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Veterans find peace during Won Dharma retreat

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    Daniel Zuckerman/Columbia-Greene Media Claude AnShin Thomas speaking to Won Dharma Center staff and a retreat participant.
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    Daniel Zuckerman/Columbia-Greene Media Veterans eating lunch in silence during the last day of a veterans’ meditation retreat at the Won Dharma Center in Claverack.
November 13, 2017 12:15 am

CLAVERACK — Veterans came to the Won Dharma Center this weekend for a meditation retreat dedicated to them. The retreat started last Wednesday and wrapped up Sunday.

The last day consisted of a meditation service followed by a lunch that was eaten in silence and with a final prayer. The retreat was facilitated by Claude AnShin Thomas, a Buddhist monk in Soto Zen tradition who is a Vietnam War combat veteran, having served from 1966-1967.

Thomas’ approach involves meditation practices that are offered and he said it works well because the practices can appeal to all; they do not have to be Buddhist to participate. Thomas does not like to use the phrase “post-traumatic stress disorder” and said flashbacks of war are consequences of a veteran’s experience.

“It’s all rooted in breath awareness — you have to breathe anyway, so why not do it consciously,” Thomas said. “I emphasize that post-traumatic stress is not a disorder. We are not broken, we are not mentally deficient — we are wounded.”

While in service as a helicopter crew chief, Thomas’ helicopter was shot down five times and he was wounded, for which he received a Purple Heart, he said. Thomas’ assault helicopter company often supported other units across Vietnam, where he was in constant combat.

“I live with the cost of war,” Thomas said. “It’s a combination of physical wounds and post-traumatic stress.”

Thomas abused alcohol and other drugs following the war and has been sober since 1983, he said. Thomas was recommended to attend a retreat for combat veterans by a therapist.

“I dealt with a lot of wreckage of my past but had yet got to Vietnam,” Thomas said. “I felt like I needed something more, something else.”

After attending the retreat, Thomas trained in a Buddhist monastery in France for three years before becoming ordained as a monk in 1994, Thomas said. Thomas then walked from there back to Vietnam, an experience he said was important, but hard to articulate.

“What I realized is that I had a sense that I belonged there, because I left blood there,” Thomas said. “The country was in me, I really felt a part of it.”

Thomas finds that veterans who come to his retreats are not always sure what to expect, as he felt when he went to his first retreat. Silence is prevalent during the retreat and it gives participants a chance to be more intimate with themselves, Thomas said.

“I don’t [know] who gains more, them or me,” Thomas said. “I do it because I can do it.”

It was Thomas’ first time teaching at the Won Dharma Center and he said he has been facilitating veterans’ retreats across the country for two decades. Thomas wanted to have separate retreats in the Northeast, Southeast, Northwest and the Southwest, rather than one central location where many people would have to travel far to get there.

“When considering this I was looking at possibilities around and someone suggested this place,” Thomas said. “Each place has its own character and this has served us well.”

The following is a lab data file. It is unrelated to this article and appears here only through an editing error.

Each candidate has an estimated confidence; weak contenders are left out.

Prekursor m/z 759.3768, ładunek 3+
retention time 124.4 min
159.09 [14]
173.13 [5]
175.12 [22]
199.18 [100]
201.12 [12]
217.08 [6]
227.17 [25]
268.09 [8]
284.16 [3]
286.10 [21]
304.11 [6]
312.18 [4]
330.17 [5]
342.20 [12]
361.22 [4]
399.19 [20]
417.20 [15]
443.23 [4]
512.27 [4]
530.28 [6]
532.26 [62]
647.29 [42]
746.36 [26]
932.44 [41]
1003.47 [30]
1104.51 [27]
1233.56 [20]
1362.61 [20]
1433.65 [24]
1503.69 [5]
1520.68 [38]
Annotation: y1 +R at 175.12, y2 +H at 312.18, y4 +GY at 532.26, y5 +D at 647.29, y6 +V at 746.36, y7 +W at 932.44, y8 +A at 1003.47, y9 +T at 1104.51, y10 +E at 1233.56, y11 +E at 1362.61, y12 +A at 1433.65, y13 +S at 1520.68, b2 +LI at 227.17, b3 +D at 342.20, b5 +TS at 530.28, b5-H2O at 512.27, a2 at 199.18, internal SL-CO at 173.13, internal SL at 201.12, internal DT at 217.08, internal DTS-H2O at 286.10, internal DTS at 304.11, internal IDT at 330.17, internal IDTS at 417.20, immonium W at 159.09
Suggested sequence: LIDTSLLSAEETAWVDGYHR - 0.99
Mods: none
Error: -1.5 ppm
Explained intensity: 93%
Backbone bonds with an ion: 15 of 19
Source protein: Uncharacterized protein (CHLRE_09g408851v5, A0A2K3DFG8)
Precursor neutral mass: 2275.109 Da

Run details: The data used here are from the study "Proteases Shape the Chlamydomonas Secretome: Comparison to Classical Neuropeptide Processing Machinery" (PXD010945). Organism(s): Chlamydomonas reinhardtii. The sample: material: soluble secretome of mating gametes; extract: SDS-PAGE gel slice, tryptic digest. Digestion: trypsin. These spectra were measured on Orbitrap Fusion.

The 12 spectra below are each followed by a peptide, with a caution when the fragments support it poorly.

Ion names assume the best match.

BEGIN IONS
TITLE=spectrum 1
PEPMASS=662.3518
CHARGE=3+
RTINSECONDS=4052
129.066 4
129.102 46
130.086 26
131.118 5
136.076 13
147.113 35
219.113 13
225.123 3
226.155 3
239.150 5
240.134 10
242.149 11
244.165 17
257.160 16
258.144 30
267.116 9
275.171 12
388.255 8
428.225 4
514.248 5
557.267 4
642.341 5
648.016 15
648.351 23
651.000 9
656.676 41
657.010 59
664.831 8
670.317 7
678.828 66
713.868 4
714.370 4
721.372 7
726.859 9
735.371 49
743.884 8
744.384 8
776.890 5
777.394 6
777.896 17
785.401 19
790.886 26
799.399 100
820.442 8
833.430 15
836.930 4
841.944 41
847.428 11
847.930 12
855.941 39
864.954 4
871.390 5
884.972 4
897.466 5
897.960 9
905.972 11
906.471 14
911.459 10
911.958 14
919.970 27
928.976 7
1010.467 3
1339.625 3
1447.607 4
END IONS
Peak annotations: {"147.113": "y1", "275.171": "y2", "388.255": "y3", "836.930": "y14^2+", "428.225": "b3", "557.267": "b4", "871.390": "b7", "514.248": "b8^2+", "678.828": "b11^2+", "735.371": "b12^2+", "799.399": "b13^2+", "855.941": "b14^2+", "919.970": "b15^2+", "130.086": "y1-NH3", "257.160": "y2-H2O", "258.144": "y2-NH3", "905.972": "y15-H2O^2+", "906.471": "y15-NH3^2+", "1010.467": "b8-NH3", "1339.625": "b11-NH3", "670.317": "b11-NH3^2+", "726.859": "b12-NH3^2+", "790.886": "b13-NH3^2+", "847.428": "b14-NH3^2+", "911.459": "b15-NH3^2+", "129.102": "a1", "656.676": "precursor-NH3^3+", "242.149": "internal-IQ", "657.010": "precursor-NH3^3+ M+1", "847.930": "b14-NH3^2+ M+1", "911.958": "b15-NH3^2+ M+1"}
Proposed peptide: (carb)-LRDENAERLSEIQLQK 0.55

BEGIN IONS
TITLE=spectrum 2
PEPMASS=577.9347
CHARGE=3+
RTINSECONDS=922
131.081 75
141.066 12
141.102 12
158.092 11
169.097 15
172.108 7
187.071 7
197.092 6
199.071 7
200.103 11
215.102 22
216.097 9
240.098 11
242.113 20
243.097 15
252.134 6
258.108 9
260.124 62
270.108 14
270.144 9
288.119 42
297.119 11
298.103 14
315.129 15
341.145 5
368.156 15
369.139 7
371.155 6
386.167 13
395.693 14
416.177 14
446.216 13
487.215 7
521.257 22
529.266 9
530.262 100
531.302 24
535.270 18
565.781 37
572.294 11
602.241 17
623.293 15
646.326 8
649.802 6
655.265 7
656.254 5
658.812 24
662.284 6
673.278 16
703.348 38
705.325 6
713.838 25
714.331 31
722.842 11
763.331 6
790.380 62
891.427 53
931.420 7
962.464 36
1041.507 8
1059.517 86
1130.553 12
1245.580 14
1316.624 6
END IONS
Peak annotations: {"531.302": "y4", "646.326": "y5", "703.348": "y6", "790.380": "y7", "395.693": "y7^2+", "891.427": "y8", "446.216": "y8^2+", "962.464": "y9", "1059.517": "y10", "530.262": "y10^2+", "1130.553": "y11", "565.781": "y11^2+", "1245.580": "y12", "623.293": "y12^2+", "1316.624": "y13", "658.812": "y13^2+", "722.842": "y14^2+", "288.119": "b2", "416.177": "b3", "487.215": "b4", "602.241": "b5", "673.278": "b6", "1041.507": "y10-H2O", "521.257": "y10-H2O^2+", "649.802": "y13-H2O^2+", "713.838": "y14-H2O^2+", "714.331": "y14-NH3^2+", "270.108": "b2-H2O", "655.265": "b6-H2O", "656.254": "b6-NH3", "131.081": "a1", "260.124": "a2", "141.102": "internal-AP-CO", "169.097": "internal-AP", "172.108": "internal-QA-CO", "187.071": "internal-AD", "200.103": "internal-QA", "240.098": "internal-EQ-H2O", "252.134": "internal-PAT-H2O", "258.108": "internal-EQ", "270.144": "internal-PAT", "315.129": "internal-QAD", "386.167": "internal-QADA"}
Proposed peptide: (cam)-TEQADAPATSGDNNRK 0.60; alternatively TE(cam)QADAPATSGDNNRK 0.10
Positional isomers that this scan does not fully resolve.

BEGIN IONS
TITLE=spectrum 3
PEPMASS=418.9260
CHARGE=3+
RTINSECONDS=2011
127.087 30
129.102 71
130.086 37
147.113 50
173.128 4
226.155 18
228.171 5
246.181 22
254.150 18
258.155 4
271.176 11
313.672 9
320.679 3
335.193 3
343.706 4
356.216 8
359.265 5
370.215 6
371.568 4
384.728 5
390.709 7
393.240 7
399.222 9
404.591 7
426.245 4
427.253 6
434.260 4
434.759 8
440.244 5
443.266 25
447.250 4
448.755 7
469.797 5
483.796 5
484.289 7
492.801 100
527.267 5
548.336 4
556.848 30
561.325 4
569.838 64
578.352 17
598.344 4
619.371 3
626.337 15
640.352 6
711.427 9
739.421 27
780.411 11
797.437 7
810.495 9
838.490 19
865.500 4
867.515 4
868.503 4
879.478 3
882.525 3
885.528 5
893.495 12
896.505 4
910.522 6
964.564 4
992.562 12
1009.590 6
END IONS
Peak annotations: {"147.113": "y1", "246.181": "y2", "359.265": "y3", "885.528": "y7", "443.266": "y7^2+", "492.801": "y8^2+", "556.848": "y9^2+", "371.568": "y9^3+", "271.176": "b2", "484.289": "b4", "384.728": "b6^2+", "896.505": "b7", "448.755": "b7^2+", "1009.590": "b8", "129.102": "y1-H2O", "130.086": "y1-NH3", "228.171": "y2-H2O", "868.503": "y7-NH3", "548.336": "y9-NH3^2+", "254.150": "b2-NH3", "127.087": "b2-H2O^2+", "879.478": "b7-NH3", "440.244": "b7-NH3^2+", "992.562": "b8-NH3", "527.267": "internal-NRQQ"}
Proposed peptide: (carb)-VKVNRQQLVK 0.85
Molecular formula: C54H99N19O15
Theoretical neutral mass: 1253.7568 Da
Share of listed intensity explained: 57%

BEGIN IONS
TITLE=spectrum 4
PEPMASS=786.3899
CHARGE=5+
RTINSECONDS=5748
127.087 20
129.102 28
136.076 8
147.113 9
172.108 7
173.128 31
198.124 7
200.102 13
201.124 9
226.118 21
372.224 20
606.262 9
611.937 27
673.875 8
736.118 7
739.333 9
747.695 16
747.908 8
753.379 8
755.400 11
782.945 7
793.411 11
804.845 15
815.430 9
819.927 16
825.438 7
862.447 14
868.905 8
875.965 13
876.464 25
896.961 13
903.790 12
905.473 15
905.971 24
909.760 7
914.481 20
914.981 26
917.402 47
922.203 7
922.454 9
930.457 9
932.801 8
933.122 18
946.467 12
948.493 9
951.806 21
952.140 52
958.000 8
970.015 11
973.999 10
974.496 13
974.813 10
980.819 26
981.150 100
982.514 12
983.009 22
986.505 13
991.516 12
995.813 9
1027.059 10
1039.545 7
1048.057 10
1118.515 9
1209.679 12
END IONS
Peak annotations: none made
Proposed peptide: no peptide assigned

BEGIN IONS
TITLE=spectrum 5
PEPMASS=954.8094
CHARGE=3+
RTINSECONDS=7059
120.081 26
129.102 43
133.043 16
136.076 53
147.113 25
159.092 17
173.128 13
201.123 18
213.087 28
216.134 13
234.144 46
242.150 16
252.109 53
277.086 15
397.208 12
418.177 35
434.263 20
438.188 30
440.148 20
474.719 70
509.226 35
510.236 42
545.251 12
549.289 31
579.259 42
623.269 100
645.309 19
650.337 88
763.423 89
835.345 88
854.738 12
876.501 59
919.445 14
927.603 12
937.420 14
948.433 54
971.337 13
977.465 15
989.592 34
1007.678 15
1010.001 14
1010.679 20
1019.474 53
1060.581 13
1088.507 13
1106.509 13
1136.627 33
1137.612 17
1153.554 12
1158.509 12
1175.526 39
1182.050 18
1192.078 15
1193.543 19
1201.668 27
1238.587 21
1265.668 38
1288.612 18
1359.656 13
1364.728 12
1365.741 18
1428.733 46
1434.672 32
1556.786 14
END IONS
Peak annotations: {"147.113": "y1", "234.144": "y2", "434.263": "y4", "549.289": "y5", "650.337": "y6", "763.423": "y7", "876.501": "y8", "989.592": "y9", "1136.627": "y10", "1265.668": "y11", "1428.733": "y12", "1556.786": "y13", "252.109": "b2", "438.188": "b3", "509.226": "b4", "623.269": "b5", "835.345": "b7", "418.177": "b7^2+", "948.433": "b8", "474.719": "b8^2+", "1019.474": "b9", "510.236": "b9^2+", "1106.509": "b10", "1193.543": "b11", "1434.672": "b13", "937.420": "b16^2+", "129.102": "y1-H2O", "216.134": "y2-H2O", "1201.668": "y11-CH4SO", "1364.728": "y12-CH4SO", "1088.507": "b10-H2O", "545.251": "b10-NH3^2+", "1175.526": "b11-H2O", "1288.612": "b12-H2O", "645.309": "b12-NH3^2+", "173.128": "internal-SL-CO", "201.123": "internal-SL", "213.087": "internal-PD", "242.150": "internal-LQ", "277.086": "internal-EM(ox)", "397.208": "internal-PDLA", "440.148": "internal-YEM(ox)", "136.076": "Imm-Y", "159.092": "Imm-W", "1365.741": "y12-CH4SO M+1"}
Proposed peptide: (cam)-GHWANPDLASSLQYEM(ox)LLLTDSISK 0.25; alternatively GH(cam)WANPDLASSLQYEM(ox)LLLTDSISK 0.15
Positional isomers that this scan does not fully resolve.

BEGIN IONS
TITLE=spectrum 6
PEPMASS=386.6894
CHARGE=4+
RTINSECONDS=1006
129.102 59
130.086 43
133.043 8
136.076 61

Jason Neal, of Bellport, is an Army veteran who served in the Iraq and Afghanistan wars. Neal heard about the retreat through the Long Island chapter of the organization Veterans for Peace.

“I felt this would be the best way for me to honor other veterans and their service,” Neal said.

Neal found that the retreat brought healing to veterans who needed it and would come back for another one. Neal praised Won Dharma staff for their hospitality. “This is not my first meditation retreat but it was my first with Claude AnShin Thomas,” Neal said. “They did a great job.”

Tara Trestier, of Brooklyn, is a veteran of both the Air National Guard and the Navy for a total of six years. Trestier does veterans’ retreats and considers the other participants to be family.

“It’s almost like coming back to family,” Trestier said. “When you go into the military, they [fellow soldiers] become your family.”

Much of the retreat was conducted in silence and Trestier said there was nothing to distract herself from the silence. Trestier is used to silence at home but said she has distractions like television.

“I have no way to distract — everything would come up,” Trestier said. “I’ve heard it’s very enlightening, the silence — I decided to give it a shot.”

During the retreat, Trestier was in a writing class where she read aloud writings that were about her personal feelings. Trestier, who said she did not expect to read what she wrote at first, then read her work out loud to the rest of the retreat participants.

“It was cathartic,” Trestier said. “I was drained, but I felt like a weight was lifted.”

Ray Kaniatyn, of Brooklyn, is a veteran of the U.S. Marine Corps and has done seven retreats in the past similar to the one at Won Dharma.

“My wife said ‘You’re going,’” Kaniatyn said of his first retreat. “She dragged me to Omega [Institute].”

For Kaniatyn, his favorite part of the retreat were the meditation courses because he said it helps slow him down during his hectic life.

“It makes me feel peaceful,” Kaniatyn said.

The retreat is a great way for veterans to heal that is not pharmaceutical in nature, Kaniatyn said. “I come and I feel like I am a better man, a better husband, a better father and a better grandfather,” Kaniatyn said of the retreats.

To reach reporter Daniel Zuckerman email or follow him on Twitter @DZuckerman_CGM.